Given: Thefollowing
steeltrussmembers
designedforcaseI
loadingfromSteel37
Required: Designthis
connectionusingfillet
weldingandagusset
platethicknessof
10mm
Solution: Assumingthatthe
thi k f fill t ld thicknessoffilletweld
>5mmand<9mmfor
member 1 and <10mm for member1and<10mmfor
member2and3.TakeS=
6mm then the force resisted 6mm,thentheforceresisted
byeach1cmoffilletweldis
1cmx0.2F
u
S= 0.2 3.6
u
0.6x0.7= 0.301t/cm.
Theweldinginmember1 The welding in member
hastwosolutions:eitheruse
allaroundweldingoruse
twoparallelweldinglines.
Assumingtheweldlines
lengthsarea,b andcwhich
isknowntobe9cm.
Thedesignforceis14.142t.
Fromequilibriumofforces,(a+b+c) 0.301=14.14
Then a + b = 37 98 cm (1) Then,a+b=37.98cm (1)
Takingthemomentsofforcesabouttheweldlineb,then
9 a 0.301+9 0.301 4.5=14.14 (9 2.54) a=
29.2cm.
From (1) then b 8 76cm From(1),thenb=8.76cm
Thentheoveralllengthsofweldisa=29.2+20.6
=30.4cm 310mm
b=8.76+2x0.6=9.96cm 100mm
Ontheotherhandifweassumeonlytwoweldlinesa,b
then,
(a+b) 0.301=14.14t a+b=46.98cm (2)
Takingthemomentsofforcesaboutweldlineb,then
9 a 0.301=14.14 (9 2.54)a=33.72cm.
From(2),thenb=13.26cm
Thentheoveralllengthsofweldisa=33.72+20.6
=34.92cm 350mm
b=13.26+2x0.6=14.46cm 150mm
Example 5 9 Example5.9
Gi Th h b k t Given: Theshownbracket
columnconnection.The
filletweldsizeis6mmfor
thewebconnectionand
8mmfortheflange
connection knowing that connectionknowingthat
thebracketandthe
columnaremadeofSt.
52 52
Required: Determinethe
maximumloadcarrying y g
capacityWofthis
connection
Solution:
Theweldlinesareassumedall
d th b k t ti aroundthebracketcrosssection.
Thisweldlineswillbesubjected
toashearingforceWanda
bending moment 20 x W bendingmoment20xW
Propertiesofareaofweldlines:
A=2 15 0.80.7+2 20
0.6 0.7= 33.6 cm
2
0.6 0.7 33.6cm
I=2 0.6 0.7 (20)
3
/12+2
0.80.7 15 (12.5)
2
=2412.2
cm
4
3 Theweldlinesissubjectedto
shearstressqandnormalstressf
Where:
q =W/A=W/33.6t/cm
2
=My/I=20Wx12.5/2412.2=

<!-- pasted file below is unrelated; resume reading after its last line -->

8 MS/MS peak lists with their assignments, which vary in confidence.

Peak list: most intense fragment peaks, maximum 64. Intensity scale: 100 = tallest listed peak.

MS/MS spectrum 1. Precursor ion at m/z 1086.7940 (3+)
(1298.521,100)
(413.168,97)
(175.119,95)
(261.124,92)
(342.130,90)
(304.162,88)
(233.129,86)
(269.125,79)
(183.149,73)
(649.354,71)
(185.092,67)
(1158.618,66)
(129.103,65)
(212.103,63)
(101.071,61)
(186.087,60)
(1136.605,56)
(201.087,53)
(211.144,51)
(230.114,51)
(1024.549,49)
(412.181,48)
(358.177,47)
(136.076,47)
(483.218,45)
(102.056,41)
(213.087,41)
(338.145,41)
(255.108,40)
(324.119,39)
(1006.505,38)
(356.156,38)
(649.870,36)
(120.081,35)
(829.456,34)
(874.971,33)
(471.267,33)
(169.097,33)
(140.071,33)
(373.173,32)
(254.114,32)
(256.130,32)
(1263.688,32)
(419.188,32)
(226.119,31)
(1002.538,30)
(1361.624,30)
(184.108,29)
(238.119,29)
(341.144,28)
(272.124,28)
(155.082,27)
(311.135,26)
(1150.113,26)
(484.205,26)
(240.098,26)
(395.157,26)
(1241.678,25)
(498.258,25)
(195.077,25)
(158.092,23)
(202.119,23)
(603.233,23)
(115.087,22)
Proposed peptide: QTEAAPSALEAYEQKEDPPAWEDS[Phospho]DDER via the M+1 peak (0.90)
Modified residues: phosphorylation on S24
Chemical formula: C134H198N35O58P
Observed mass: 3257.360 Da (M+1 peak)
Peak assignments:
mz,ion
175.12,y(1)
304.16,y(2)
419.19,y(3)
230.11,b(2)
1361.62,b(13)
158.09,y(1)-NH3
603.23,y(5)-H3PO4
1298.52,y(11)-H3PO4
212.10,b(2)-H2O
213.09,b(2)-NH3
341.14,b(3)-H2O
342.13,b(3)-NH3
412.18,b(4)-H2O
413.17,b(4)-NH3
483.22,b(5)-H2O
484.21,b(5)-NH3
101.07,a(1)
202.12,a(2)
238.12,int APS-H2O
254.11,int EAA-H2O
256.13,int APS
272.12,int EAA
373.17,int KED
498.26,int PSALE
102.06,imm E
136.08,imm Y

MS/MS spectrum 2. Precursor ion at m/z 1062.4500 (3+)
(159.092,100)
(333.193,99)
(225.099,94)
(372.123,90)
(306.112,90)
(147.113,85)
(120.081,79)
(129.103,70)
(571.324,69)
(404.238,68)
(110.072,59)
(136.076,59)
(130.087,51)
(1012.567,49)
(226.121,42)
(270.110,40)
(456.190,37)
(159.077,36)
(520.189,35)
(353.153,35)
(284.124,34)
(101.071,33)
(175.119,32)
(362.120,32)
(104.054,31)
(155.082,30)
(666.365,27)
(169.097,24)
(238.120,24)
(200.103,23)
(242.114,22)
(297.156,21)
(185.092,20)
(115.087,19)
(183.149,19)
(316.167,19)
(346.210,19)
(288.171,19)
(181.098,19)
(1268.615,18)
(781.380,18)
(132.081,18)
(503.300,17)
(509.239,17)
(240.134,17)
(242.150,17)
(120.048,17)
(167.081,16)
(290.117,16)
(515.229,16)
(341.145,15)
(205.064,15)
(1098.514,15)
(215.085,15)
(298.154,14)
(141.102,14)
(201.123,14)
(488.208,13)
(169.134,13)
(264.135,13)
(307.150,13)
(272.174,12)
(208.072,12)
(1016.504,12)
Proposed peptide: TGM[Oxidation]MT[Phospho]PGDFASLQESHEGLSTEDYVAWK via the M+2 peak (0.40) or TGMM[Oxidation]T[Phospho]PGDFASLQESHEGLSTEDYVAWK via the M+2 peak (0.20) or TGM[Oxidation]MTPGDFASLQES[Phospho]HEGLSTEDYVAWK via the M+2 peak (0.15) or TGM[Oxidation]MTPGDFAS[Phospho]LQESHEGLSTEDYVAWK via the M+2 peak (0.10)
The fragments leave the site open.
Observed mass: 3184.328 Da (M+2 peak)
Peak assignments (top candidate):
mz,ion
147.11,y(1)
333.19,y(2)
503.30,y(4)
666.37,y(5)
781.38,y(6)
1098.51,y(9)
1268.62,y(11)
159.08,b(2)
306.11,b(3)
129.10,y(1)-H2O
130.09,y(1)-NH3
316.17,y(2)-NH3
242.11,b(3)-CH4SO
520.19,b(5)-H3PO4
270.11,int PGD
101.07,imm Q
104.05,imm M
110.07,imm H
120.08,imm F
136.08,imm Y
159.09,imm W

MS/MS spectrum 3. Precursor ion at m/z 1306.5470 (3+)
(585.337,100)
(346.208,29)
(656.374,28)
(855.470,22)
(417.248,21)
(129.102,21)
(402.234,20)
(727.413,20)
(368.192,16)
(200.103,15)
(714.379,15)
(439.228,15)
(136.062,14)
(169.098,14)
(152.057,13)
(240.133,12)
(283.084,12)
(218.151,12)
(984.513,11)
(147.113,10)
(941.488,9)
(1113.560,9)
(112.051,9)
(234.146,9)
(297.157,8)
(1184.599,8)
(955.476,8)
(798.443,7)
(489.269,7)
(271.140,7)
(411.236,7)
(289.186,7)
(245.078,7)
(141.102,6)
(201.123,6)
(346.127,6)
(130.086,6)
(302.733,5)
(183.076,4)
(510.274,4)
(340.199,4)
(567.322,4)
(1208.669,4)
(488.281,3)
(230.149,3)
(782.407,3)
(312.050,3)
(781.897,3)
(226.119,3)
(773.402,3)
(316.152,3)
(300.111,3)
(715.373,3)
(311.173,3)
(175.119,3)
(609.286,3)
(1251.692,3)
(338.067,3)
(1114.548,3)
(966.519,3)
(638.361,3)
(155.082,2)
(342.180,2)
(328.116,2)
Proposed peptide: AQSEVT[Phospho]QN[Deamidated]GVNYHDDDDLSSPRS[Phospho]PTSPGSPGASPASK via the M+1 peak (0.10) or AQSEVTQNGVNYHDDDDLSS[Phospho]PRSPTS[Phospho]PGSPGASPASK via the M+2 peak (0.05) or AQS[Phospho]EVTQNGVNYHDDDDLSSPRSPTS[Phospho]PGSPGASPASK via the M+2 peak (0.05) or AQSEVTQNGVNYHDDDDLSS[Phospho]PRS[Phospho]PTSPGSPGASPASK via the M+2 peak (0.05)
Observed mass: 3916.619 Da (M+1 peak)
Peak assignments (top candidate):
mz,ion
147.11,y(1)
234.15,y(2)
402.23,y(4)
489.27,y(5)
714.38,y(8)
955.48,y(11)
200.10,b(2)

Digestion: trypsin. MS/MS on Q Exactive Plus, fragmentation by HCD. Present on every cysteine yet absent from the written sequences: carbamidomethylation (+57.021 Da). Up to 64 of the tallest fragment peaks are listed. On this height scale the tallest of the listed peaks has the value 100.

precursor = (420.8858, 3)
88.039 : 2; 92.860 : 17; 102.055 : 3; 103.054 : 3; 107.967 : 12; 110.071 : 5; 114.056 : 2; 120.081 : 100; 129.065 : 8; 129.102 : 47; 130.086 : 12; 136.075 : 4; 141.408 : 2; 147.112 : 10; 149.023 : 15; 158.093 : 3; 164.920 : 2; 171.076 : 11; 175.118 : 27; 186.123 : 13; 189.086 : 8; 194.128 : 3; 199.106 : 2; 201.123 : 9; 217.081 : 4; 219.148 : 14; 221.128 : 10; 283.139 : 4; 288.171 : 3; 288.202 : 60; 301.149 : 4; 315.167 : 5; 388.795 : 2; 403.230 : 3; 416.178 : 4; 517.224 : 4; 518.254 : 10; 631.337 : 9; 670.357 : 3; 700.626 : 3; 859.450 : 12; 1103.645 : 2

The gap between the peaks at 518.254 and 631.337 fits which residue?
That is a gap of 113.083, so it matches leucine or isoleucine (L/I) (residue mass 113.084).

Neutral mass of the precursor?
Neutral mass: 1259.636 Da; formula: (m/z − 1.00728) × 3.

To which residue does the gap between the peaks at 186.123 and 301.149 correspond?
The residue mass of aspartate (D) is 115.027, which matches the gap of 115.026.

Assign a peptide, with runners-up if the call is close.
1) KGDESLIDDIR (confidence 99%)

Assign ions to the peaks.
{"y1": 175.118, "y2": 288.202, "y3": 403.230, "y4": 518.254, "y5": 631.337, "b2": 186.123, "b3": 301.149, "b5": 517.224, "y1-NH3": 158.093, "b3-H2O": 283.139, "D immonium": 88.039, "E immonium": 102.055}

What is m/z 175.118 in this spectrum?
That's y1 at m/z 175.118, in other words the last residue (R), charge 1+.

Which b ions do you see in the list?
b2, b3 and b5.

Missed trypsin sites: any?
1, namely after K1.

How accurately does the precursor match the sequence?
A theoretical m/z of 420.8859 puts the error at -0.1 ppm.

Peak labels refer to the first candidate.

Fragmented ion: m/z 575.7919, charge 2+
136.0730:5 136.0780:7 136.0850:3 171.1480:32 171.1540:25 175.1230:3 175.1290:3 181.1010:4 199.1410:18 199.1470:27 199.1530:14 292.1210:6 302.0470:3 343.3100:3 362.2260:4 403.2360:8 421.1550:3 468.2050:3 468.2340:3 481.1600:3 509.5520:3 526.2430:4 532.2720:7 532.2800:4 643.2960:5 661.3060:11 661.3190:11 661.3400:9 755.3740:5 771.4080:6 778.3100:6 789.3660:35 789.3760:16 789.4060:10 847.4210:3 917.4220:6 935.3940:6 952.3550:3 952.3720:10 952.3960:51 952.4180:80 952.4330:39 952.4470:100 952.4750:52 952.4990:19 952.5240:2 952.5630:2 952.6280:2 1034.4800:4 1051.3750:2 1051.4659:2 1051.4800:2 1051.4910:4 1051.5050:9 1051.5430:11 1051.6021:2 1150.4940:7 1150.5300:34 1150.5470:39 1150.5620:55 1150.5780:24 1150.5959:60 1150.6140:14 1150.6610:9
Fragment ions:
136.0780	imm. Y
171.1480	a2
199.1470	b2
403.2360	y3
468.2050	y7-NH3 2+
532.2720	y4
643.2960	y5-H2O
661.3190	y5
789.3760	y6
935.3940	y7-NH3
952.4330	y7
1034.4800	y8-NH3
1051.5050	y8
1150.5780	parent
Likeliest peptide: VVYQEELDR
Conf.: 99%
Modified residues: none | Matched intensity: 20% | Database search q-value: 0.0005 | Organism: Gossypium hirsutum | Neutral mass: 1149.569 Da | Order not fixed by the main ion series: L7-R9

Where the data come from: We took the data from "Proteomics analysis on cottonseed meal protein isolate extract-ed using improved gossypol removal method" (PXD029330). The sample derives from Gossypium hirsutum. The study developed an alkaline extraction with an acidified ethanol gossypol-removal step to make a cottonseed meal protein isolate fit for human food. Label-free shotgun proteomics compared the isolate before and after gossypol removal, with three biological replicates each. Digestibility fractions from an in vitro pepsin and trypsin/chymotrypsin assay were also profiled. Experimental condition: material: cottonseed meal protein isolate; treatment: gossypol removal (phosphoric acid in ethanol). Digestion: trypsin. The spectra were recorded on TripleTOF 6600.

W/10.96t/cm
2
Theprincipalstressisgivenas
2
2 2
2 2
/ 1277 0 3 3 cm Wt
W W
q F =
|
|

|
+
|
|

|
= + = o / 1277 . 0
96 . 10 6 . 33
3 3 cm Wt q F =
|
.

\
+
|
.

\
= + = o
Theprincipalstress
shouldnotexceedthe
maximumallowable
stressof0.2F
u
1.1
0.1277Ws 0.2
5.21.1 Ws 8.96
ton.
WeldInspections(AISC)
In addition to the erectors quality control program, tests and inspections are specified
by the Engineer of Record and/or the local building authority by the Engineer of Record and/or the local building authority
A local building inspector may request that tests in addition to those specified by the
Engineer of Record be performed
Some problems that can be found in welds include:
Lack of fusion Cracks Wrong size
44
Porosity Insufficientpenetration
There are several weld tests and inspections that are commonly used
Poorworkmanship
VisualInspection(AISC)
Visual inspection is the most frequently used inspection and is the only inspection p q y p y p
required unless the specification calls for a more stringent inspection method
Inspection is done by the welder before, during, and after welding
When outside inspection is required it should also be done before, during, and after
welding
Minor problems can be identified and corrected before the weld is complete
45
Minor problems can be identified and corrected before the weld is complete
(AISC & NISD 2000)
DyePenetrant Test(AISC)
Dye penetrant testing locates minute surface cracks and porosity
Dye types that may be used include:
Color contrast dye which shows up under ordinary light
Fluorescent dye which shows up under black light
46
The dye is normally applied by spraying it directly on the weld
(AISC & NISD 2000)
MagneticParticleInspection(AISC)
Magnetic particle inspection uses powdered magnetic particles to indicate defects in Magnetic particle inspection uses powdered magnetic particles to indicate defects in
magnetic materials
A magnetic field is induced in the part
47
The magnetic powder is attracted to and outlines cracks within the material
(AISC & NISD 2000)
UltrasonicInspection(AISC)
Ultrasonic inspection can be used to detect flaws inside welds
High frequency sound waves are directed into the metal with a probe held at a specific
angle angle
The flaws reflect some energy back to the probe
Flaws show up as indications on a screen (above) and are subject to interpretation by
48
Flaws show up as indications on a screen (above) and are subject to interpretation by
an inspector
(AISC & NISD 2000)
RadiographicInspection(AISC)
Radiographic inspection or X ray can also be used to detect flaws inside welds Radiographic inspection, or Xray, can also be used to detect flaws inside welds
Invisible rays penetrate the metal and reveal flaws on an xray film or fluorescent
screen (above)
49
This is the most costly of the inspection methods
(AISC & NISD 2000)
WeldingCostConsiderations(AISC)
Fillet weld is less expensive than groove weld Fillet weld is less expensive than groove weld
No special preparation
No backing required g q
Less volume of weld
Partial penetration groove weld is less expensive than full penetration
50
groove weld
Labor represents the majority of the cost associated with welding
Th ks Thanks you